Q Professor Nelkin, I believe you know we are
here for a deposition this morning in the case of McLean
versus the State Board of Education.
Q I am going to be asking you questions about
your anticipated questions in this case. If I ask any
question you don't understand, please let me know.
Q Have you had your deposition taken before?
Q Have you testified in court before?
Q Are you aware that what you are saying
today will be used in preparation for the trial, and
Mr. Crawford has explained to you the purpose of the
Q Could you please tell me, first of all,
are you married?
Q And what does your husband do?
A He is a professor at Cornell Department of Applied
Q Do you have any children?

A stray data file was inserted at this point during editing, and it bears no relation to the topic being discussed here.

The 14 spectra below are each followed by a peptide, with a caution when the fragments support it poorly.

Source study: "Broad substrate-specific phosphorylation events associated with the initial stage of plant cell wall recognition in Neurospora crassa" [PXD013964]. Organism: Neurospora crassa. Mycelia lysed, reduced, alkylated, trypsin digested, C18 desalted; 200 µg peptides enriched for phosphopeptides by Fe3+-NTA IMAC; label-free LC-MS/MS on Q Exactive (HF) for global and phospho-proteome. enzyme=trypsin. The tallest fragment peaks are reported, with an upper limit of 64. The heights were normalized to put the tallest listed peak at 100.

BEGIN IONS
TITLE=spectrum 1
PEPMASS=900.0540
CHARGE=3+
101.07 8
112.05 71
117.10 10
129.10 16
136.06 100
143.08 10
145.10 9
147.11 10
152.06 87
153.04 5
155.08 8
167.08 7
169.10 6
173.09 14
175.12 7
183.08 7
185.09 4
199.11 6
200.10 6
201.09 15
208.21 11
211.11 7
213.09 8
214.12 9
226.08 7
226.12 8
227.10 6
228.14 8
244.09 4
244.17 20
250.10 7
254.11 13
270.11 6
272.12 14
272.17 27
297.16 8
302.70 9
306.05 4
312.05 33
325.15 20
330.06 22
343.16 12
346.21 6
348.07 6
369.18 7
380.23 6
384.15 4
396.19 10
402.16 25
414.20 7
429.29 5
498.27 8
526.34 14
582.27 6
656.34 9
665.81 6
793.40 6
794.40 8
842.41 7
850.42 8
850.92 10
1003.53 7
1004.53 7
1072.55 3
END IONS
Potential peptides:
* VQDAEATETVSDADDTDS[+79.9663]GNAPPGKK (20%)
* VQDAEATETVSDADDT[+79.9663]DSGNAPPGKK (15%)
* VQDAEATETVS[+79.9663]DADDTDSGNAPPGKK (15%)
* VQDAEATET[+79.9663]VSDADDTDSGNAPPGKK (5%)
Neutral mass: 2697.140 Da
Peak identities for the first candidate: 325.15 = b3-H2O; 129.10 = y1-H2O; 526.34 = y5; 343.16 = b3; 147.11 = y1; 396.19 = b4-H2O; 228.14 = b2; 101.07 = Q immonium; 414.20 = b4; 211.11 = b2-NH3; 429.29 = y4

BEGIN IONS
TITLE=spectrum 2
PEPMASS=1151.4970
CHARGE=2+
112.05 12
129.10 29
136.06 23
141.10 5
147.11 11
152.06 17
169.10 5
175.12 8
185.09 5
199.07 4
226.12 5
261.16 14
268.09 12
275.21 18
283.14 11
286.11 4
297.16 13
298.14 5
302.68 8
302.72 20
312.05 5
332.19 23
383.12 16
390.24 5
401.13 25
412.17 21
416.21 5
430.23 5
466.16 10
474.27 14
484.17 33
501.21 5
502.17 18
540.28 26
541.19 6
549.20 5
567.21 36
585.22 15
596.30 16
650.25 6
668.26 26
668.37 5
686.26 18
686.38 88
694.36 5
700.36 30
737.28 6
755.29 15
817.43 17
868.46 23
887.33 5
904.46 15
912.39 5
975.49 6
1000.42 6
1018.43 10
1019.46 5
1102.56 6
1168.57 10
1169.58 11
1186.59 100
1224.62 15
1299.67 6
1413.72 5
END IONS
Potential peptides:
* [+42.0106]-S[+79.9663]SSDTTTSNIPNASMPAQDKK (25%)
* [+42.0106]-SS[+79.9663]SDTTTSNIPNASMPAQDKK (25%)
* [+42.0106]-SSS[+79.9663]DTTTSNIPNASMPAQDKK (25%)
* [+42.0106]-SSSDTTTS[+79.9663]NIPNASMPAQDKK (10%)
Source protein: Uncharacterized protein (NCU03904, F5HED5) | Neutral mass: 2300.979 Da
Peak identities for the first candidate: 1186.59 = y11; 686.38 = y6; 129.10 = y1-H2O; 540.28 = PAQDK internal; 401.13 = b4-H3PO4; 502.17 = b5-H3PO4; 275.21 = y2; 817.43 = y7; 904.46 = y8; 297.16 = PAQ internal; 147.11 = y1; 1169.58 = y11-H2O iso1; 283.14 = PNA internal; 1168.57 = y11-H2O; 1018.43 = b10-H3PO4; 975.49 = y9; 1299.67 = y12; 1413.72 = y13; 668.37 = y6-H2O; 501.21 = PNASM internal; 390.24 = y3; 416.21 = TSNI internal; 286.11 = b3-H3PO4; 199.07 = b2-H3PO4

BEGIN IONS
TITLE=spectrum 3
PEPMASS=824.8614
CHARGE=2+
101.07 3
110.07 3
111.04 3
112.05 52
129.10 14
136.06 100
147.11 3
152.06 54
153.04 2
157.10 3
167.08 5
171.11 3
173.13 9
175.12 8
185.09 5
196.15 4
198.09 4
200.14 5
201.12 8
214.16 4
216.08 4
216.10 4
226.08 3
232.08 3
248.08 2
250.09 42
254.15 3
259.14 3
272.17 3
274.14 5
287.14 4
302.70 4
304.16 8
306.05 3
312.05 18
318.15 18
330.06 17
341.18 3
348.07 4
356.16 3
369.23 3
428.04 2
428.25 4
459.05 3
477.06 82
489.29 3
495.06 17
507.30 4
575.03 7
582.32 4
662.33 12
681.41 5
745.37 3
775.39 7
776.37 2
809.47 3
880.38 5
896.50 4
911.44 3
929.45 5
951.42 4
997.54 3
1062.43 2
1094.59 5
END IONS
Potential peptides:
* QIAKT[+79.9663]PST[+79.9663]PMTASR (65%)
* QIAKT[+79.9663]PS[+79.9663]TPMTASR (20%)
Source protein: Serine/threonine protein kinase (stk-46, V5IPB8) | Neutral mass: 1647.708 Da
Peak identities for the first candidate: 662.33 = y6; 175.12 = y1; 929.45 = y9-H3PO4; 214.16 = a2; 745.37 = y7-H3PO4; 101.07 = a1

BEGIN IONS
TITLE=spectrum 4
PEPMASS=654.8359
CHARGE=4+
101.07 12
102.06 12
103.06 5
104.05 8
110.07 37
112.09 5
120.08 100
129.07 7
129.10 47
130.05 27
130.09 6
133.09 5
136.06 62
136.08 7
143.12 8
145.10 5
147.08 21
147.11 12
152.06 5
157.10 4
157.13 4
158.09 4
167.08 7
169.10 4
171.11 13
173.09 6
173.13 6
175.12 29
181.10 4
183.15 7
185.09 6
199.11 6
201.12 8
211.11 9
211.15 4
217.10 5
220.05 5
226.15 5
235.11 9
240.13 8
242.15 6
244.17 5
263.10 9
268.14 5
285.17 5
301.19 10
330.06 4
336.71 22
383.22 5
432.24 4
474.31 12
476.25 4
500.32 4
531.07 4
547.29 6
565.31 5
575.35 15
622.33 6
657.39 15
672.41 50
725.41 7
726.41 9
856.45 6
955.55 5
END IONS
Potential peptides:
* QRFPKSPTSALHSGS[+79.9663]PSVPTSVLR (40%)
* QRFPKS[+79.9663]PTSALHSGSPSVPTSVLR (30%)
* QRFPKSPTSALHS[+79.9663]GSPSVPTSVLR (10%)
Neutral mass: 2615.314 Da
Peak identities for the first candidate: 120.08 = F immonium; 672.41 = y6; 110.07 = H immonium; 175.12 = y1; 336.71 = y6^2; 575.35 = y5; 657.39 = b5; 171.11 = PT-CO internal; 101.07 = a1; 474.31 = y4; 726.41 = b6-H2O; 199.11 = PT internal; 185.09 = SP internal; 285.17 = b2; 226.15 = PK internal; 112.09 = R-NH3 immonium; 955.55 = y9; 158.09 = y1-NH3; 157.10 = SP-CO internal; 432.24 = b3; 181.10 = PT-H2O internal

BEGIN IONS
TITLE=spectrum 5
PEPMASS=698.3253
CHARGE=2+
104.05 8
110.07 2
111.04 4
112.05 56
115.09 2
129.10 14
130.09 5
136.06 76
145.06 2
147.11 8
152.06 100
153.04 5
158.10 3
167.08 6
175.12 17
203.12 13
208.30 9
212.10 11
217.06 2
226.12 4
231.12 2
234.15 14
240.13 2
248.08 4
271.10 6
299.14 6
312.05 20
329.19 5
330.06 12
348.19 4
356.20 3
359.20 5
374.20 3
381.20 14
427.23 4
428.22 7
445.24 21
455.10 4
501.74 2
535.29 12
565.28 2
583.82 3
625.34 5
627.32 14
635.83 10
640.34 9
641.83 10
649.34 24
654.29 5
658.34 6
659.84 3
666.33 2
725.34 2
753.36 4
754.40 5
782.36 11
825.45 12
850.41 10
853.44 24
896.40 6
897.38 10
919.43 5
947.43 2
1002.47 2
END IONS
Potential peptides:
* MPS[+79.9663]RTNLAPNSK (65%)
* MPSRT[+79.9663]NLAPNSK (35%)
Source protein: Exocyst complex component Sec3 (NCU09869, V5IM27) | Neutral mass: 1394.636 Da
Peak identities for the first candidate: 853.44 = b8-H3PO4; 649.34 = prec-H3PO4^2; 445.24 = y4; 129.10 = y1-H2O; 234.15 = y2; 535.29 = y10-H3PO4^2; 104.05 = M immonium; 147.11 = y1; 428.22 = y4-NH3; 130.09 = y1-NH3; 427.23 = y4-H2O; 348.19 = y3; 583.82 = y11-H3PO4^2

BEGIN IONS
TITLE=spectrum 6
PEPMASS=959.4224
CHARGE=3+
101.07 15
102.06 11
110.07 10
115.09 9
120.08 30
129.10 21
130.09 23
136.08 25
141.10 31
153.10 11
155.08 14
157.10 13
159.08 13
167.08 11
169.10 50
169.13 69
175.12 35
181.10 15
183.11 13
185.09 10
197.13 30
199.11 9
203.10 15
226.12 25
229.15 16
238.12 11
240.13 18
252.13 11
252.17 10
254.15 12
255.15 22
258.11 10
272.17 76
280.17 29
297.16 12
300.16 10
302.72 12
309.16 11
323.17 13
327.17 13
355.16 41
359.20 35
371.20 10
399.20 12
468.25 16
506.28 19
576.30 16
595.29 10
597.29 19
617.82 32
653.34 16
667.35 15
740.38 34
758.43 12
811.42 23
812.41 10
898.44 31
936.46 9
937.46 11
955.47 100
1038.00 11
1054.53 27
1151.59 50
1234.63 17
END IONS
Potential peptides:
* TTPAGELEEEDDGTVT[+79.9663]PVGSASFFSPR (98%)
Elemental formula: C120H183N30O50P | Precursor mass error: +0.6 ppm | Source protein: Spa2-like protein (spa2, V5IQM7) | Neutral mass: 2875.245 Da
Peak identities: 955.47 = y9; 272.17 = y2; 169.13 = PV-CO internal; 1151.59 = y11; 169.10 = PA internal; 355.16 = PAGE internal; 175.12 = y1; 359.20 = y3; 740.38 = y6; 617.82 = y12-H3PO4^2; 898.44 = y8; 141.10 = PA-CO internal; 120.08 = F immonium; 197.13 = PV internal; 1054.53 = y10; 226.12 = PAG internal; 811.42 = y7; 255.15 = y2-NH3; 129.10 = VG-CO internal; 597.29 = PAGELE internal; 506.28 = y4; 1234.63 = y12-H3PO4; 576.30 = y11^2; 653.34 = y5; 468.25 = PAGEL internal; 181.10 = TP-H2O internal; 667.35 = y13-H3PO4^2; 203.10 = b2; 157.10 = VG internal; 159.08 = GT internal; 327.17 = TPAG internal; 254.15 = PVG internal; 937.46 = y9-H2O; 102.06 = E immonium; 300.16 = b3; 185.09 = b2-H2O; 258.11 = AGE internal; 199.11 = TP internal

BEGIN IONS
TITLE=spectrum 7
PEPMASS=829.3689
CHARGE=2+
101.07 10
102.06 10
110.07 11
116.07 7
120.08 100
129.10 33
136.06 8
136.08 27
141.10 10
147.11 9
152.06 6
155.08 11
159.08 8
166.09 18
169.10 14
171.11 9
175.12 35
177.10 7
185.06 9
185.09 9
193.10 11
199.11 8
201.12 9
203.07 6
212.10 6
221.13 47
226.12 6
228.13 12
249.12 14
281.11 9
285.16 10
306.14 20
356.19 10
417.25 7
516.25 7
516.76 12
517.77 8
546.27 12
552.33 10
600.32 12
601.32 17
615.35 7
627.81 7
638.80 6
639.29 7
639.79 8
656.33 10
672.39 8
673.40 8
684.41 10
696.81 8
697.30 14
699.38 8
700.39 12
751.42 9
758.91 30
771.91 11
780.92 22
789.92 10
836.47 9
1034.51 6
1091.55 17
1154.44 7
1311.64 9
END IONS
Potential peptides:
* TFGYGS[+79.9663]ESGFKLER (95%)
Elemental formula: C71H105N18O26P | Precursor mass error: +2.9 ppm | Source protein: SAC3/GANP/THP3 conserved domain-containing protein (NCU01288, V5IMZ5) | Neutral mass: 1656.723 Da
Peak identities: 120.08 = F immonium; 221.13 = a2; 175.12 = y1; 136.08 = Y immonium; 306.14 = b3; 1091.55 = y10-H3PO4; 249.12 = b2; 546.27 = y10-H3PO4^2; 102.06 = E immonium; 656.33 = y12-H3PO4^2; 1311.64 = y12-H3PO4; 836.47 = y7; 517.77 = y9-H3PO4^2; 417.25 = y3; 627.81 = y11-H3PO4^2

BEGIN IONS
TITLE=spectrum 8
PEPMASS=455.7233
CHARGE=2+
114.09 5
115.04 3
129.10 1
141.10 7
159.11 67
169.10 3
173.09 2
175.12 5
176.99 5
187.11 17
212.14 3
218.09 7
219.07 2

A Yes, two daughters.
Q What are their ages?
A 24 and 26.
Q Are they currently in school?
A One of them, yes, is at NYU graduate school.
Q In what?
A Getting her masters in business administration.
Q Where did your two daughters attend under-
graduate school or secondary school?
A Ithaca High School, and my oldest daughter went
to Wesleyan University in Connecticut. My youngest
daughter did not go to college. She is studying drama.
Q Ithaca High School is a public school?
Q To your knowledge, has the subject of ori-
gins been discussed in the classes that they took in
A Well, they took biology classes, so I would pre-
sume there was some discussion.
Q Do you know what text was used in that
A I don't know. It was a long time ago.
Q Do you know if the creation model of origin
was ever mentioned in the class?
A Not that I know of.
Q Do you know whether the evolution of ori-